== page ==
Glycerin or glycerol is a sweet, viscous substance used in many foods, cosmetics, medicines and lubricants. Generally, it is regarded as harmless to humans, and is used extensively to sweeten, thicken and preserve foods. Glycerin, and other refined sugars, have been linked to yeast infections. If you are prone to yeast infections, it is recommended to avoid products that contain glycerin or glycerol.
Many brands of ice cream use glycerin to add sweetness and create a creamy consistency.
Glycerin is often used to preserve and sweeten packaged and canned foods.
Foods advertised as low-carb often use glycerin to sweeten since it not technically a carbohydrate. A sugar-alcohol, glycerin still contains the same number of calories per gram as regular carbohydrates so do not be fooled by this.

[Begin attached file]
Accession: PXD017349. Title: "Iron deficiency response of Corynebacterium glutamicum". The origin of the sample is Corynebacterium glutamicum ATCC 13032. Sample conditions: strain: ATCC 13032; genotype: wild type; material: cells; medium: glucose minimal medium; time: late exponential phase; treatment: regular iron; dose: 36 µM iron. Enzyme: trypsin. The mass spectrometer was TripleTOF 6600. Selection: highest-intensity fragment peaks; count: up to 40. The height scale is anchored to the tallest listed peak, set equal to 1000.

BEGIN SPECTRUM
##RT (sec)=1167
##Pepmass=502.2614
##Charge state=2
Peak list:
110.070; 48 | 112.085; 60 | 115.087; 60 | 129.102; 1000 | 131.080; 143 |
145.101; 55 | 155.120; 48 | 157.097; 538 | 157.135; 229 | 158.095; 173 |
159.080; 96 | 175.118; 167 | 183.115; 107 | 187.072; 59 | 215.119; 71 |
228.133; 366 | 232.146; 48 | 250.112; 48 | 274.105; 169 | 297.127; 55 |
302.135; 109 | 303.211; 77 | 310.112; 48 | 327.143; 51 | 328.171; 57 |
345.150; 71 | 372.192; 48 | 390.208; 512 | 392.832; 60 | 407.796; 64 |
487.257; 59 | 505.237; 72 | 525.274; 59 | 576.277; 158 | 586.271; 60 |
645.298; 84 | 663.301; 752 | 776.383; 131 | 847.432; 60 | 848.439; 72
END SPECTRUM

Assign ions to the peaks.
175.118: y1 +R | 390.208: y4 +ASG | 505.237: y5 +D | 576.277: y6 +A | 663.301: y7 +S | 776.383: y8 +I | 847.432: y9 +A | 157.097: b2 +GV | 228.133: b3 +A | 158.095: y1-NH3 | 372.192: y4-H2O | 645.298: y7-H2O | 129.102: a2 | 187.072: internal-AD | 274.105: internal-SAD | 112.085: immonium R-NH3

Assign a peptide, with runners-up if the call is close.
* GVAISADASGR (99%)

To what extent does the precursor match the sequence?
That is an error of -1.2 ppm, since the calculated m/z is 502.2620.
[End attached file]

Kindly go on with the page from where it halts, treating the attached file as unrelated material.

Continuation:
Again, glycerin or glycerol is often used to sweeten confections, particularly soft candies such as fudge and nougat, where glycerin also helps create the required creamy texture.
Extracts and Flavorigs
Extracts and flavorings for home-cooking contain glycerin for its texture and sweetness.
Dried fruits, particularly those found in cereals, are often soaked in glycerol to prevent them from drying out, and to add sweetness.
Joe Faulkner-Edwards has been a freelancer for the BBC since 2008. He writes and researches innovative new factual entertainment formats and output-related material for BBC Online. Faulkner-Edwards is also a health and fitness expert. His health and lifestyle articles have been featured in "The Leeds Student" newspaper. He holds a Bachelor of Arts in broadcasting from the University of Leeds.